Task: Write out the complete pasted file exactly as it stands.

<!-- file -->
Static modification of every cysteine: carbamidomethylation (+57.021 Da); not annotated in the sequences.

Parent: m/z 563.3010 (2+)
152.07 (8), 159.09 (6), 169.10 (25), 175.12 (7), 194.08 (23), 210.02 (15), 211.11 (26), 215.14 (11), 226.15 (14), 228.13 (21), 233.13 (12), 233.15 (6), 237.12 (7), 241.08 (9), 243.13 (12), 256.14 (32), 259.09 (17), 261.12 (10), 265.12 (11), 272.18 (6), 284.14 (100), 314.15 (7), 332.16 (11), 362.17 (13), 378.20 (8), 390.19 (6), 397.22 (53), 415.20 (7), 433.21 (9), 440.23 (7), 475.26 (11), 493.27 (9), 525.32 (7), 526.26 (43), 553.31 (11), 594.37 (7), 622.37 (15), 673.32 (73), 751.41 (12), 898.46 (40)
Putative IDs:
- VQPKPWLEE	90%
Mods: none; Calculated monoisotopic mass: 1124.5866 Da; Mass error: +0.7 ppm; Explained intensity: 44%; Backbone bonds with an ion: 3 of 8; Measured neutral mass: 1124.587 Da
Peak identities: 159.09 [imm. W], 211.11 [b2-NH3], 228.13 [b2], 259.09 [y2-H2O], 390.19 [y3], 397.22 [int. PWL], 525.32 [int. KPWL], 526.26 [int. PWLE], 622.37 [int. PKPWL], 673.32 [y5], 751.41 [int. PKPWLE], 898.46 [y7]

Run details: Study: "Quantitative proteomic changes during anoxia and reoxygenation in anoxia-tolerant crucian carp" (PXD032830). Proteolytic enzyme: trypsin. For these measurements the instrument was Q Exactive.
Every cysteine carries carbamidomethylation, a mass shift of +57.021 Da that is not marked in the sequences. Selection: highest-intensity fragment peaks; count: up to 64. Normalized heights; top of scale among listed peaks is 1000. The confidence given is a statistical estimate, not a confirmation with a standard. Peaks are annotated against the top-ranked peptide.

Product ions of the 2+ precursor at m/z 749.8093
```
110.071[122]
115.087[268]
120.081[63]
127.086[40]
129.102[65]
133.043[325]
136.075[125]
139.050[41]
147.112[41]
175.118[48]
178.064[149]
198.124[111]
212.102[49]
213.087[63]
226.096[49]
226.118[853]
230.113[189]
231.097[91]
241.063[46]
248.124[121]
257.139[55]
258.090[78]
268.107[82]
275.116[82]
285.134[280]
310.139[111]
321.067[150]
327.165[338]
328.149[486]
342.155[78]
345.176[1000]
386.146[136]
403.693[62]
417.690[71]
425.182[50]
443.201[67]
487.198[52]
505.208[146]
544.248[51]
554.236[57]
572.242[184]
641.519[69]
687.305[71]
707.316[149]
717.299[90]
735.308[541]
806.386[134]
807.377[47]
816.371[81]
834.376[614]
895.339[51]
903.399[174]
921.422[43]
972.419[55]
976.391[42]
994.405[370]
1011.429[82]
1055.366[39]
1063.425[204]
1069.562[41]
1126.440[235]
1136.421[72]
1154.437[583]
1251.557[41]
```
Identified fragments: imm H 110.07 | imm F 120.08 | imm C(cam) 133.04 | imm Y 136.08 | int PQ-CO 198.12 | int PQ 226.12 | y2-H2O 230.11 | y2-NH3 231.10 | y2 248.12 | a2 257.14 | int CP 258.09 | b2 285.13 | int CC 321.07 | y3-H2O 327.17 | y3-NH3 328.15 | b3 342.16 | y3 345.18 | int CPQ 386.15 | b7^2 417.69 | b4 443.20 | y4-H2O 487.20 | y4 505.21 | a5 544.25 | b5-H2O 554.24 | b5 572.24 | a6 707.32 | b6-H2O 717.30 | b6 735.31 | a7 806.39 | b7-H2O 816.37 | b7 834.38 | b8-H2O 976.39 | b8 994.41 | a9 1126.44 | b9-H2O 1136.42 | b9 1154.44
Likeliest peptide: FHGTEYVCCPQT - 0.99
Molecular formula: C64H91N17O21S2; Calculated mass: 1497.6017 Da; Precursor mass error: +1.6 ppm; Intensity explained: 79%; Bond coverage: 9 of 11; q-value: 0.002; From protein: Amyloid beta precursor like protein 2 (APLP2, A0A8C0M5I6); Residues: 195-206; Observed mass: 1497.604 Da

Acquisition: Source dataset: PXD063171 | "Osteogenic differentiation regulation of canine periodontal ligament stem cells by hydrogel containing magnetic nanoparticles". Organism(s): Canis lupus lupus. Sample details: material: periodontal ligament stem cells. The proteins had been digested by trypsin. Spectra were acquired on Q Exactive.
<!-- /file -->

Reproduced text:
Static modification of every cysteine: carbamidomethylation (+57.021 Da); not annotated in the sequences.

Parent: m/z 563.3010 (2+)
152.07 (8), 159.09 (6), 169.10 (25), 175.12 (7), 194.08 (23), 210.02 (15), 211.11 (26), 215.14 (11), 226.15 (14), 228.13 (21), 233.13 (12), 233.15 (6), 237.12 (7), 241.08 (9), 243.13 (12), 256.14 (32), 259.09 (17), 261.12 (10), 265.12 (11), 272.18 (6), 284.14 (100), 314.15 (7), 332.16 (11), 362.17 (13), 378.20 (8), 390.19 (6), 397.22 (53), 415.20 (7), 433.21 (9), 440.23 (7), 475.26 (11), 493.27 (9), 525.32 (7), 526.26 (43), 553.31 (11), 594.37 (7), 622.37 (15), 673.32 (73), 751.41 (12), 898.46 (40)
Putative IDs:
- VQPKPWLEE	90%
Mods: none; Calculated monoisotopic mass: 1124.5866 Da; Mass error: +0.7 ppm; Explained intensity: 44%; Backbone bonds with an ion: 3 of 8; Measured neutral mass: 1124.587 Da
Peak identities: 159.09 [imm. W], 211.11 [b2-NH3], 228.13 [b2], 259.09 [y2-H2O], 390.19 [y3], 397.22 [int. PWL], 525.32 [int. KPWL], 526.26 [int. PWLE], 622.37 [int. PKPWL], 673.32 [y5], 751.41 [int. PKPWLE], 898.46 [y7]

Run details: Study: "Quantitative proteomic changes during anoxia and reoxygenation in anoxia-tolerant crucian carp" (PXD032830). Proteolytic enzyme: trypsin. For these measurements the instrument was Q Exactive.
Every cysteine carries carbamidomethylation, a mass shift of +57.021 Da that is not marked in the sequences. Selection: highest-intensity fragment peaks; count: up to 64. Normalized heights; top of scale among listed peaks is 1000. The confidence given is a statistical estimate, not a confirmation with a standard. Peaks are annotated against the top-ranked peptide.

Product ions of the 2+ precursor at m/z 749.8093
```
110.071[122]
115.087[268]
120.081[63]
127.086[40]
129.102[65]
133.043[325]
136.075[125]
139.050[41]
147.112[41]
175.118[48]
178.064[149]
198.124[111]
212.102[49]
213.087[63]
226.096[49]
226.118[853]
230.113[189]
231.097[91]
241.063[46]
248.124[121]
257.139[55]
258.090[78]
268.107[82]
275.116[82]
285.134[280]
310.139[111]
321.067[150]
327.165[338]
328.149[486]
342.155[78]
345.176[1000]
386.146[136]
403.693[62]
417.690[71]
425.182[50]
443.201[67]
487.198[52]
505.208[146]
544.248[51]
554.236[57]
572.242[184]
641.519[69]
687.305[71]
707.316[149]
717.299[90]
735.308[541]
806.386[134]
807.377[47]
816.371[81]
834.376[614]
895.339[51]
903.399[174]
921.422[43]
972.419[55]
976.391[42]
994.405[370]
1011.429[82]
1055.366[39]
1063.425[204]
1069.562[41]
1126.440[235]
1136.421[72]
1154.437[583]
1251.557[41]
```
Identified fragments: imm H 110.07 | imm F 120.08 | imm C(cam) 133.04 | imm Y 136.08 | int PQ-CO 198.12 | int PQ 226.12 | y2-H2O 230.11 | y2-NH3 231.10 | y2 248.12 | a2 257.14 | int CP 258.09 | b2 285.13 | int CC 321.07 | y3-H2O 327.17 | y3-NH3 328.15 | b3 342.16 | y3 345.18 | int CPQ 386.15 | b7^2 417.69 | b4 443.20 | y4-H2O 487.20 | y4 505.21 | a5 544.25 | b5-H2O 554.24 | b5 572.24 | a6 707.32 | b6-H2O 717.30 | b6 735.31 | a7 806.39 | b7-H2O 816.37 | b7 834.38 | b8-H2O 976.39 | b8 994.41 | a9 1126.44 | b9-H2O 1136.42 | b9 1154.44
Likeliest peptide: FHGTEYVCCPQT - 0.99
Molecular formula: C64H91N17O21S2; Calculated mass: 1497.6017 Da; Precursor mass error: +1.6 ppm; Intensity explained: 79%; Bond coverage: 9 of 11; q-value: 0.002; From protein: Amyloid beta precursor like protein 2 (APLP2, A0A8C0M5I6); Residues: 195-206; Observed mass: 1497.604 Da

Acquisition: Source dataset: PXD063171 | "Osteogenic differentiation regulation of canine periodontal ligament stem cells by hydrogel containing magnetic nanoparticles". Organism(s): Canis lupus lupus. Sample details: material: periodontal ligament stem cells. The proteins had been digested by trypsin. Spectra were acquired on Q Exactive.